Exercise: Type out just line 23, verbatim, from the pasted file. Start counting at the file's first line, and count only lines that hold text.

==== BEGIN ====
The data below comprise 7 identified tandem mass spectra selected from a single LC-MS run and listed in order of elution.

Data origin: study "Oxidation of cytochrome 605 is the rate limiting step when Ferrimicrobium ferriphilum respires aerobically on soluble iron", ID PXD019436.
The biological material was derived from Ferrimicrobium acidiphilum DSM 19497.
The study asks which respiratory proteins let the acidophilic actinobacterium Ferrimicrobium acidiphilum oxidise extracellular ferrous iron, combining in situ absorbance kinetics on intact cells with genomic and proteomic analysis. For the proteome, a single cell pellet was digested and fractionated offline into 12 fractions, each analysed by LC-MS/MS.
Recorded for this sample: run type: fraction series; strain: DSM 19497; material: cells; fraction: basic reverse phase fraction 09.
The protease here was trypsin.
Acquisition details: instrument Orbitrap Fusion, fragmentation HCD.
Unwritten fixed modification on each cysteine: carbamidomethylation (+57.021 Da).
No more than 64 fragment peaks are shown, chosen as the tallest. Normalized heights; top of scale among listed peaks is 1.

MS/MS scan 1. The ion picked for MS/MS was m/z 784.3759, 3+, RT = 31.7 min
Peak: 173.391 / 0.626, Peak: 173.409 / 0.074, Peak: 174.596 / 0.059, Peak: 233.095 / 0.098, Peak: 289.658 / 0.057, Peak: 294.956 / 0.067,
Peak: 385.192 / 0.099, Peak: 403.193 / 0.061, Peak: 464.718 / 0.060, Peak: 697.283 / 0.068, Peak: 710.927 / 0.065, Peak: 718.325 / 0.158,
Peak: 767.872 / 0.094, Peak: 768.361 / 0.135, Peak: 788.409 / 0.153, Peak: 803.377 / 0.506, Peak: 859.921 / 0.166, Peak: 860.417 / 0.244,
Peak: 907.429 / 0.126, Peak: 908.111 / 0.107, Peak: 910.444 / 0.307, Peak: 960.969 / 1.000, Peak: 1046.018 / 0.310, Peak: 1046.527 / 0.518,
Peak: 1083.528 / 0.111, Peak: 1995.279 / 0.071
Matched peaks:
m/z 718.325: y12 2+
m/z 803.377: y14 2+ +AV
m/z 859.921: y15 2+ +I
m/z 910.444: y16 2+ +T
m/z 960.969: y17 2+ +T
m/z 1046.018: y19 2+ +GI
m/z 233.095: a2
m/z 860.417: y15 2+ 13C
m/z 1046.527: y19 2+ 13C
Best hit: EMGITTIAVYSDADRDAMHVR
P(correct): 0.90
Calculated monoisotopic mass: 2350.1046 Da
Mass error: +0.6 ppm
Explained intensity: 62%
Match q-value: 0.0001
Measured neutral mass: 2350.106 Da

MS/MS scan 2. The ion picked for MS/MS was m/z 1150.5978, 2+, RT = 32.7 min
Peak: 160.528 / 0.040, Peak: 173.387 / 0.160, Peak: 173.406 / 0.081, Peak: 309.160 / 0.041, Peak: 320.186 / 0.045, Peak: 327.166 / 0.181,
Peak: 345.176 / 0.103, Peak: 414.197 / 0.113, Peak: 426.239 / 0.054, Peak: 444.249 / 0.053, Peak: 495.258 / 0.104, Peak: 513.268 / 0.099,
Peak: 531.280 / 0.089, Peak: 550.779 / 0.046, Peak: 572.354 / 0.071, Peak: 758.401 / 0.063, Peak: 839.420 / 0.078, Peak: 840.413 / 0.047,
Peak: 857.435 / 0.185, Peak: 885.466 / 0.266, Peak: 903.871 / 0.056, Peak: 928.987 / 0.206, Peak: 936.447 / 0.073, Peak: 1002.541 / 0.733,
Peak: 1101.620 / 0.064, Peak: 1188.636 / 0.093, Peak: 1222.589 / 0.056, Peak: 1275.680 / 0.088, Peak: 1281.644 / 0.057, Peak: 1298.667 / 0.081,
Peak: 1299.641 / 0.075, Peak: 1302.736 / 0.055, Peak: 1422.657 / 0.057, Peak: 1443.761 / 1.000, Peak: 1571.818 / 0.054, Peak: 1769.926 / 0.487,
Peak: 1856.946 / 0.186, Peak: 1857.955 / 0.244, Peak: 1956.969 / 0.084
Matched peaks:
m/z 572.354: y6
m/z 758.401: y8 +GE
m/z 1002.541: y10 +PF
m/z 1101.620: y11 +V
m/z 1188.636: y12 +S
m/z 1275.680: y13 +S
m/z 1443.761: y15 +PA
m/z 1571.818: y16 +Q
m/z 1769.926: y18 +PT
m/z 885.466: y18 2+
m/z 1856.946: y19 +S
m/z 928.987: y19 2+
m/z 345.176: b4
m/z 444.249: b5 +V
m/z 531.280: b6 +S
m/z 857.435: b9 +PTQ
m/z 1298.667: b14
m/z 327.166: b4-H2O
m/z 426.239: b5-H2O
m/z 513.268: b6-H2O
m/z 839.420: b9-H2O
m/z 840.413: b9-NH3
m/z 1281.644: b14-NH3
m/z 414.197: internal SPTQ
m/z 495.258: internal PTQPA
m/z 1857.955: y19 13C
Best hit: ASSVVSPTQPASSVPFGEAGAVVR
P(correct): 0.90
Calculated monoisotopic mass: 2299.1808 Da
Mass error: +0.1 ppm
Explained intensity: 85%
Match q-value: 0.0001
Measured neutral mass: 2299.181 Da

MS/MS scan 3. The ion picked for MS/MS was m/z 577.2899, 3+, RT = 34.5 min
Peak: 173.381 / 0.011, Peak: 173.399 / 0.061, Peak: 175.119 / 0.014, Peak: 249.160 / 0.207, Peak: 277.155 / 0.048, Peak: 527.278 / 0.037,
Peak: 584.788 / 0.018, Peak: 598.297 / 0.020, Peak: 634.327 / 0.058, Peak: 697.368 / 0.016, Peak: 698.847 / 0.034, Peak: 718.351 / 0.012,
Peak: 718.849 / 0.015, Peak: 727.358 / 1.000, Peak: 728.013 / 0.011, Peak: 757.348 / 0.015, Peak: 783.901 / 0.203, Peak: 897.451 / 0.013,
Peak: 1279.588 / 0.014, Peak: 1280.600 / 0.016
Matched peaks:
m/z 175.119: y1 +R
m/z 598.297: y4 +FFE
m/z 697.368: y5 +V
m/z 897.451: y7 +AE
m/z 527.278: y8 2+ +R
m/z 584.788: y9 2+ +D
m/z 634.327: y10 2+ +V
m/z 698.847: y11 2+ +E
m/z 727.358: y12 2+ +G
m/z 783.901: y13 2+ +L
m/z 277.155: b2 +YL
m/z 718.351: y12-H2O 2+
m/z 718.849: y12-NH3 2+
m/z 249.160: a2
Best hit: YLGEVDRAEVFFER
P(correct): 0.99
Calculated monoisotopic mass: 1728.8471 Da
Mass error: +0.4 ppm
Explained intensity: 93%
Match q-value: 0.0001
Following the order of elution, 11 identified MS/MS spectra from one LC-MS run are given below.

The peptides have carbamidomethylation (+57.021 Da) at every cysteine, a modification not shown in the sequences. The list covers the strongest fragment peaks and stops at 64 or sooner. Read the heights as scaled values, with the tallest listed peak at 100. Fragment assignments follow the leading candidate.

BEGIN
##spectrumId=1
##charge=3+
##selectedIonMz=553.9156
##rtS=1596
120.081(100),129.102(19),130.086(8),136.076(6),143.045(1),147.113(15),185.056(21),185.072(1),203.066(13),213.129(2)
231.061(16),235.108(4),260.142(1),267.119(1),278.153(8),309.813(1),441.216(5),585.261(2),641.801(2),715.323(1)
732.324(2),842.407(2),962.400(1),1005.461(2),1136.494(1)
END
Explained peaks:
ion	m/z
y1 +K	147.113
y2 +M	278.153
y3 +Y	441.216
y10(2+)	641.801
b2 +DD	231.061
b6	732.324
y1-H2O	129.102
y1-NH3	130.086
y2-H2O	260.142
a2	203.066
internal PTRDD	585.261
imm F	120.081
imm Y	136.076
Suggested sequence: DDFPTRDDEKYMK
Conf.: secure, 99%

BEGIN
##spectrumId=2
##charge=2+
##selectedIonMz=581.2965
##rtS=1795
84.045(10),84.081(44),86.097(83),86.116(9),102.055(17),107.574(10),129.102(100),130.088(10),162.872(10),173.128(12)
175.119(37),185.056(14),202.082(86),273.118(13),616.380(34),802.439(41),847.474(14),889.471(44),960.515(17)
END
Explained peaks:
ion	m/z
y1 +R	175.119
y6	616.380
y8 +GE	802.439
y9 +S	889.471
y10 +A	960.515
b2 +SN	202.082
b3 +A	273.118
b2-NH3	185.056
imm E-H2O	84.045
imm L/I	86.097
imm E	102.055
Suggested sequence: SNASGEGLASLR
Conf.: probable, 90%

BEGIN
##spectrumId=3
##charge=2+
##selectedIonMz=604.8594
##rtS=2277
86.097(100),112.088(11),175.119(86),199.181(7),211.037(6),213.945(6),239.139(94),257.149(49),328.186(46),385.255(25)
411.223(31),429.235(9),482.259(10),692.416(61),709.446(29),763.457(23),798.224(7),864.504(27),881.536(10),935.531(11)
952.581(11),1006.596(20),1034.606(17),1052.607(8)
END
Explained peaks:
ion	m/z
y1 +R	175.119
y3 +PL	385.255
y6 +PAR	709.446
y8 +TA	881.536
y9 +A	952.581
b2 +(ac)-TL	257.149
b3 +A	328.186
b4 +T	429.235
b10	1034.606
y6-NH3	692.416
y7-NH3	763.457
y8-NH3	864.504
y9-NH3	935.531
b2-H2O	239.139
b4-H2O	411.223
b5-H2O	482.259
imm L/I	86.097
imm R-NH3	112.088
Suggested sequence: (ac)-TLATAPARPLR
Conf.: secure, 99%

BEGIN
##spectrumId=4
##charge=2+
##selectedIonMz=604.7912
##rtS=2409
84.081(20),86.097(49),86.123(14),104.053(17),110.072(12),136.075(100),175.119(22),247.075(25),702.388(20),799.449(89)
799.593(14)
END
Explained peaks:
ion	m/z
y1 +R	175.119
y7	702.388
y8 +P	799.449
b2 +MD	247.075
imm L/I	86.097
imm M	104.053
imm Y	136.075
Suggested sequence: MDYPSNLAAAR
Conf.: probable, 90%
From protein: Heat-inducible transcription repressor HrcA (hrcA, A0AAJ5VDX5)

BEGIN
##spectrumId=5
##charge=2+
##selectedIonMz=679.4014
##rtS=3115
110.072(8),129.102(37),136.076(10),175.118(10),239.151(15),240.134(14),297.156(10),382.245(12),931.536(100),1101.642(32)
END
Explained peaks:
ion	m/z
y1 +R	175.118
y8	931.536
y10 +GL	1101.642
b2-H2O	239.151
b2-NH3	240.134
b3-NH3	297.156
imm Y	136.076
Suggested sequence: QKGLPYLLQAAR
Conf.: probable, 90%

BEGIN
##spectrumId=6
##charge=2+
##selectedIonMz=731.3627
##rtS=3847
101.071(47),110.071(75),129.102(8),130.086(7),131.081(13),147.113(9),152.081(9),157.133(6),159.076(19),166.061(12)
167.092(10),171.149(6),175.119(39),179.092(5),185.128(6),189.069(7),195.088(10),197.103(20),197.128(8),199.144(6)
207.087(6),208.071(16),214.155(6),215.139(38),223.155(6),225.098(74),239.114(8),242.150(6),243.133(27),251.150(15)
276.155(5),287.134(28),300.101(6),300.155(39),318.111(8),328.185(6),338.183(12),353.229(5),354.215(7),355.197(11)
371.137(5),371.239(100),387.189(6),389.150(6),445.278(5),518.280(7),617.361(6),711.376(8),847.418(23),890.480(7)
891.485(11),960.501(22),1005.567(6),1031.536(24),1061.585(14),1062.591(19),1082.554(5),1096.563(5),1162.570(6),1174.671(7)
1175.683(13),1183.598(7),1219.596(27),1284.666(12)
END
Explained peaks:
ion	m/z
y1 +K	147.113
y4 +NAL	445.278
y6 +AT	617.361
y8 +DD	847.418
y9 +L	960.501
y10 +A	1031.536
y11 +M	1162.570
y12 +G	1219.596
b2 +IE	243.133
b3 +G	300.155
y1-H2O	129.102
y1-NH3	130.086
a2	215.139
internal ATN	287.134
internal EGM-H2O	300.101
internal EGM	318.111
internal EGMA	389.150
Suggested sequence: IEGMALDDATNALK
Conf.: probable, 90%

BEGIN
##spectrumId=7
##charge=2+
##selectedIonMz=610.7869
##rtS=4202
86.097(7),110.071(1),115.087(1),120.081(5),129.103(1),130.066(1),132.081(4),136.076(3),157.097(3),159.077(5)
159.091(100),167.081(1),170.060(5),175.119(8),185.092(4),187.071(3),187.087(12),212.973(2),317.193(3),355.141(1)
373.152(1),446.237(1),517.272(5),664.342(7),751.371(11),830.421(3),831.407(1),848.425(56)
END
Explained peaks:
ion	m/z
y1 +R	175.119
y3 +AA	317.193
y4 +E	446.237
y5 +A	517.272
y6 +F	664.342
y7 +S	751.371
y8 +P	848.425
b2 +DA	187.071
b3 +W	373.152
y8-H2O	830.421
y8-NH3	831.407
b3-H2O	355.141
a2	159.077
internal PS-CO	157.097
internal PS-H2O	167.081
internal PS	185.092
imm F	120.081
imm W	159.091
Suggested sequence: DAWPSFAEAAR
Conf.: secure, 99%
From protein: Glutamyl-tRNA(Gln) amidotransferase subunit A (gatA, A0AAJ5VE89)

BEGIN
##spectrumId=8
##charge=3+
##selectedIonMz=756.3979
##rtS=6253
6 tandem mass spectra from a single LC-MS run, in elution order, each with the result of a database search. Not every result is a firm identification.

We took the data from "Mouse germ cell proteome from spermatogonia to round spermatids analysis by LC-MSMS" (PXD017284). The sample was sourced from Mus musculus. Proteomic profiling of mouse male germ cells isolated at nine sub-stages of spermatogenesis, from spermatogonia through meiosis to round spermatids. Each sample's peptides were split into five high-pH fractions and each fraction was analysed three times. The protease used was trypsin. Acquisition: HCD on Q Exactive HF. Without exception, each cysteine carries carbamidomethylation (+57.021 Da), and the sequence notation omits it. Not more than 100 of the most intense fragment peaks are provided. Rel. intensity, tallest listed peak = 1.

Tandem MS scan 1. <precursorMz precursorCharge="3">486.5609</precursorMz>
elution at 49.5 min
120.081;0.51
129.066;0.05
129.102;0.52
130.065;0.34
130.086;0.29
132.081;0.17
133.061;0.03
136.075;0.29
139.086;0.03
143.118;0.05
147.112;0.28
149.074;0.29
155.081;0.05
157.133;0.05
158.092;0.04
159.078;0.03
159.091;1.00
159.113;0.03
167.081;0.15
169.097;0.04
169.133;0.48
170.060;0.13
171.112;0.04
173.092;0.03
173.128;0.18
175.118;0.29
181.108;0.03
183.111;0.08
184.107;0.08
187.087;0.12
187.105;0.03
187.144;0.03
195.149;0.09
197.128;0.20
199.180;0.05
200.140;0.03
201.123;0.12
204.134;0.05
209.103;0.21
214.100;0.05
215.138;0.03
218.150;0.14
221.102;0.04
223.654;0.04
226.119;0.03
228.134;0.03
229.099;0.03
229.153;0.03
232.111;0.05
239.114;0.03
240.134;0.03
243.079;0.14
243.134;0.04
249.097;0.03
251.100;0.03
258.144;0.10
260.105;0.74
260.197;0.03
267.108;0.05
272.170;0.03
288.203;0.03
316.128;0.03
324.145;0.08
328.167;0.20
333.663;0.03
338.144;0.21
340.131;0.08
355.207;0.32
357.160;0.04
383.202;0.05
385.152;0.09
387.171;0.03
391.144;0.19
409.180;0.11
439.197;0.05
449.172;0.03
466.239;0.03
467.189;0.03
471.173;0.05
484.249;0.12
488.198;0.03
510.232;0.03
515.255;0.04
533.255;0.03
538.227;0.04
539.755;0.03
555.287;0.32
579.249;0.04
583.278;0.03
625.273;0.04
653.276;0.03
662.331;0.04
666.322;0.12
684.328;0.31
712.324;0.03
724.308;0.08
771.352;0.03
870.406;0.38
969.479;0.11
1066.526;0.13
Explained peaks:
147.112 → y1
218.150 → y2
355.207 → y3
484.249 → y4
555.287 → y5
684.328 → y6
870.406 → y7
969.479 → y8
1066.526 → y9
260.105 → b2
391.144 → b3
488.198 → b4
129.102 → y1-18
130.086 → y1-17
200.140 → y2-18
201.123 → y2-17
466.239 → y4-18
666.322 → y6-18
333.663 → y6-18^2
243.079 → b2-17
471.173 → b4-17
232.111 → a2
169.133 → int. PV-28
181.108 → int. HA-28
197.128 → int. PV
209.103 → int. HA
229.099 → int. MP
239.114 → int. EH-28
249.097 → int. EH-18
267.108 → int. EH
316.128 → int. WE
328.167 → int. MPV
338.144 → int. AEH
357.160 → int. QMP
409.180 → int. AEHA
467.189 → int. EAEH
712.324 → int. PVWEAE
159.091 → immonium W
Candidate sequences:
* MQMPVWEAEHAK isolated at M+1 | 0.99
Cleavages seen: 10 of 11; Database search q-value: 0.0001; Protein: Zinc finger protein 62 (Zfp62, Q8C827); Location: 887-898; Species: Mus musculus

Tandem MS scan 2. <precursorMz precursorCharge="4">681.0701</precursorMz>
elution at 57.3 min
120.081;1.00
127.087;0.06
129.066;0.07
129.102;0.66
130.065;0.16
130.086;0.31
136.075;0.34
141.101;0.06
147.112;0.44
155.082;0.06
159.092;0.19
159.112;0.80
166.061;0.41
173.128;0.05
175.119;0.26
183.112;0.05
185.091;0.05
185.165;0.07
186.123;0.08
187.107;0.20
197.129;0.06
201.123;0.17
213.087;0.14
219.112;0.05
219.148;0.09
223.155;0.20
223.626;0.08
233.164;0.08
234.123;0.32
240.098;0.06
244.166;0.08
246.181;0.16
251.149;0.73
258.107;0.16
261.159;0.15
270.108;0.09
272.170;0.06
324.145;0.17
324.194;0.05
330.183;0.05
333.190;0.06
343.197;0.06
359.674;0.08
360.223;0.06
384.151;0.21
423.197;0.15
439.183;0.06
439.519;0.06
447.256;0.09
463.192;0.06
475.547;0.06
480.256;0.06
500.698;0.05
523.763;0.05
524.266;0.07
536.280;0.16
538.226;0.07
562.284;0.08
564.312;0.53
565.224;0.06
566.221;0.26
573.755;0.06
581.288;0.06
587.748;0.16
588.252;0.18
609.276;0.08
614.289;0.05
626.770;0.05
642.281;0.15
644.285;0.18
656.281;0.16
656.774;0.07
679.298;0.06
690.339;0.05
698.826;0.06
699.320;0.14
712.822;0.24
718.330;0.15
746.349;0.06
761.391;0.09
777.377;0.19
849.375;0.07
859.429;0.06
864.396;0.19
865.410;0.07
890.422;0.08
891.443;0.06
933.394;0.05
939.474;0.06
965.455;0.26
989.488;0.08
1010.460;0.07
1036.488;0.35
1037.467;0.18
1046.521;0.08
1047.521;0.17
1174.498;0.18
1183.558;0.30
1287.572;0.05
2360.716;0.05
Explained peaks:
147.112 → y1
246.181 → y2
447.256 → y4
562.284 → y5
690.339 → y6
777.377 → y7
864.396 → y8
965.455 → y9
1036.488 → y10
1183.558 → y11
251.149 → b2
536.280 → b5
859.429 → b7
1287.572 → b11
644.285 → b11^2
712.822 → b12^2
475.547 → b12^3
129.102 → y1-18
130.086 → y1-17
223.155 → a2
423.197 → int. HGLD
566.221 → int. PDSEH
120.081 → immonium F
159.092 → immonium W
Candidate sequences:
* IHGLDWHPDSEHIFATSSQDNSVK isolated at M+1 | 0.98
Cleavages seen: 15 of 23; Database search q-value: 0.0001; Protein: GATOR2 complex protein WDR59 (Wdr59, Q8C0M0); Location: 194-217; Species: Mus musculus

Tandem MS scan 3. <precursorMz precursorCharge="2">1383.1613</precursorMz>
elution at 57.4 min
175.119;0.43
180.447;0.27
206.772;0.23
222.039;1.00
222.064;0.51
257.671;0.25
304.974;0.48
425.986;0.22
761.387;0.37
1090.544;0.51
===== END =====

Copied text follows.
m/z 233.095: a2